If you got the right mindset and determination you can do almost anything you want regardless how hard it might be.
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[*] posted on 20-10-2020 at 09:07


Quote: Originally posted by Cou  
It didn't stop me from getting into a professor's research lab, though, even though they could just as easily fear that I'll steal glassware and chemicals.
Nobody would reasonably fear that, especially not in an academic research lab. Might be a little bit different in a private company with loss prevention breathing down your neck, but still, I highly doubt it would negatively impact your chances of being hired.

My undergraduate PI would even offer me excess old equipment and non-hazardous chemicals to take home since he knew of my hobby (my university didn't have a surplus store, so it would have been destined for disposal otherwise). As long as you present yourself professionally and don't actually steal stuff, being open about the hobby will only benefit you in the long run.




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[*] posted on 25-10-2020 at 06:45


believe it or not- there are many employers that will refuse to hire you if they think you might be smarter than they are, and thats not hard to top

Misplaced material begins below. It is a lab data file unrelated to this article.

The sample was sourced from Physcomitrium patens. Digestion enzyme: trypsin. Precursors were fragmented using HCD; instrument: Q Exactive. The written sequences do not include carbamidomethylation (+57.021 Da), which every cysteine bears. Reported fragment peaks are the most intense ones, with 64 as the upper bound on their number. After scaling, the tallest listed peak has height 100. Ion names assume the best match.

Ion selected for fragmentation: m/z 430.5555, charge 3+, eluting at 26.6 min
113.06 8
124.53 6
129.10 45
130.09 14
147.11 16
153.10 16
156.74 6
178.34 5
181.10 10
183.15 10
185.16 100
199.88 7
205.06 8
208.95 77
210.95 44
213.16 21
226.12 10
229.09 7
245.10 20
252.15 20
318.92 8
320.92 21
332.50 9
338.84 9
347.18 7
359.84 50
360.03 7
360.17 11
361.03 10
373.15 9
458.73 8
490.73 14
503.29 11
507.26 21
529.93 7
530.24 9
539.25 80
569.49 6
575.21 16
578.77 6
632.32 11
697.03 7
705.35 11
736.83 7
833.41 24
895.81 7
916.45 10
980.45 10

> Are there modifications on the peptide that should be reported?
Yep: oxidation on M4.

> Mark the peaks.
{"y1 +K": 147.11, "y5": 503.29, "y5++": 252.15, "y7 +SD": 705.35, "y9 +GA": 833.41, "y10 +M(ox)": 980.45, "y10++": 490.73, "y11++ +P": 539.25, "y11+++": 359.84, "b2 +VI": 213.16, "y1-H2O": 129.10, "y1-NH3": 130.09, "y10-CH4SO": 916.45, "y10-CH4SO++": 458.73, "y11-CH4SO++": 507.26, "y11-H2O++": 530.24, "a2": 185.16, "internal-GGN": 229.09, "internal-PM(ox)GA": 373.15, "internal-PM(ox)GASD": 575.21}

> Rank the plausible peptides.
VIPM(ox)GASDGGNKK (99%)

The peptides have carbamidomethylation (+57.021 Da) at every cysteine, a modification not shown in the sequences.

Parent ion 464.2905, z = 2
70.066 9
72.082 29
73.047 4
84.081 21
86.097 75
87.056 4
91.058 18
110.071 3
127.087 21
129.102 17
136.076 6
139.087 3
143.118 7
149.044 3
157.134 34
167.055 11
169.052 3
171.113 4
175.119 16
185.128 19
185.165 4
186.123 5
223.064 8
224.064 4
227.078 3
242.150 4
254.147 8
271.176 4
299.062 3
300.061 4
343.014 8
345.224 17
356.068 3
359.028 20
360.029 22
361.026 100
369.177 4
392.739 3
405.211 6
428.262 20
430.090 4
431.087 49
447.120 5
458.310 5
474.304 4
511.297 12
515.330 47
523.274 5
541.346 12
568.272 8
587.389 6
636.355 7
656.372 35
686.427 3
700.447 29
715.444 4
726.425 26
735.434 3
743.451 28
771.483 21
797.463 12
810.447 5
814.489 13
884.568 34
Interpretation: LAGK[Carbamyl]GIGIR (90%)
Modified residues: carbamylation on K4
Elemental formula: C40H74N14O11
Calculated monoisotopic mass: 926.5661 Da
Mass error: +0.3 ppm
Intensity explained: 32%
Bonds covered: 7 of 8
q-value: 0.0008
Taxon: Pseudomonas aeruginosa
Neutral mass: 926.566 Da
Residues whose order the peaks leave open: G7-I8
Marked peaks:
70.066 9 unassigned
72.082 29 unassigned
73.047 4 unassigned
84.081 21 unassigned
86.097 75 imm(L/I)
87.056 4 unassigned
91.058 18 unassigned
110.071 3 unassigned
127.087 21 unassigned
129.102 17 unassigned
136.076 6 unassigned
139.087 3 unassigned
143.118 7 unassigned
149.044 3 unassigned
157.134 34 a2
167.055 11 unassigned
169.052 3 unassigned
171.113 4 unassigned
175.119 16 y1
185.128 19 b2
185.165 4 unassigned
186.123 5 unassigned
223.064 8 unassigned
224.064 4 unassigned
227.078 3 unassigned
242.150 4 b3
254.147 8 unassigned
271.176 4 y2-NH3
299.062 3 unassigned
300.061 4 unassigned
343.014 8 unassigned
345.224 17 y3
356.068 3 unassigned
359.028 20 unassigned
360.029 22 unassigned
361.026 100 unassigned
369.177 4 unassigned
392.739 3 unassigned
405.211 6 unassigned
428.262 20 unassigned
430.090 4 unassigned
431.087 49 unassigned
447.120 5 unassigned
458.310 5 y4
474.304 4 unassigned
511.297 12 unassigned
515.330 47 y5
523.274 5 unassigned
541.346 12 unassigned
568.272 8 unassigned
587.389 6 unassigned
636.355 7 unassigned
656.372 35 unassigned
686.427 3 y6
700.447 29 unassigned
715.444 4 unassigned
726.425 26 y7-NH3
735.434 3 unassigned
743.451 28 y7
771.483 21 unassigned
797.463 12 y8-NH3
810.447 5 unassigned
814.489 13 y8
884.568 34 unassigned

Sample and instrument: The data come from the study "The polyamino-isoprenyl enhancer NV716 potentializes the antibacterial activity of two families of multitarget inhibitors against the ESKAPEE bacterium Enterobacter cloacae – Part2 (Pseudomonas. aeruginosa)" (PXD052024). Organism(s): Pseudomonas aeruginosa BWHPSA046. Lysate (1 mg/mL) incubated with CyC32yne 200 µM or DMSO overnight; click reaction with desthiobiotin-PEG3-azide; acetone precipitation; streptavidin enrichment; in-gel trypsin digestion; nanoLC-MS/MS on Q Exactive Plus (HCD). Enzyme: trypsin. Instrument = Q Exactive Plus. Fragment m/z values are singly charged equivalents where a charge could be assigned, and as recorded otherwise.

about 80% of jobs happen through network, as in someone that knows someone yada yada, you need to think out who that know who you really are and can maybe convince someone to take you in, if youre above average in really anything this is quite important because people have some narcissistic bullshit when they meet someone that can beat them in really anything, what an employer is most worried about is that you would try to climb ranks and maybe take his job, now sadly job interviews are rarely very honest so you cant just ask them reasons they wouldnt hire you- if that was the case you could just hear them out and promise them that you wouldnt do this or that which theyre worried about

also, many workplaces will absolutely hate you for coming up with original ideas, they have this "we have always done it like this" attitude- disgusting. and if you have an hobby that isnt watching TV or masturbating then you probably come up with your own ideas and solutions, most workplaces are very dogmatic about their practices.

one thing you can do others than networking would be to ask if you can come in for a trial for one week, 2 weeks and you risk them just abusing you as free workpower- 1 month and youre guaranteed that they will just abuse you. guaranteed. they need to put some of their workers time into instructing you how to do this or that, and if they keep you for too long you will understand how to mash the buttons on your own and they lose nothing

as for education- i wouldnt suggest you to get more education, if you can get some certificates, stay active while you dont have a job, pick some really shitty jobs that you can put on your resume to prove that youre willing to get your hands dirty or whatever

oh yea, one little trick to get to the typically narcissistic people that are interviewing you- you wanna get them to talk about the company, the companys past, how it started up etc, then you can touch their egos through that and narcissists absolutely love if they can get to talk about themselves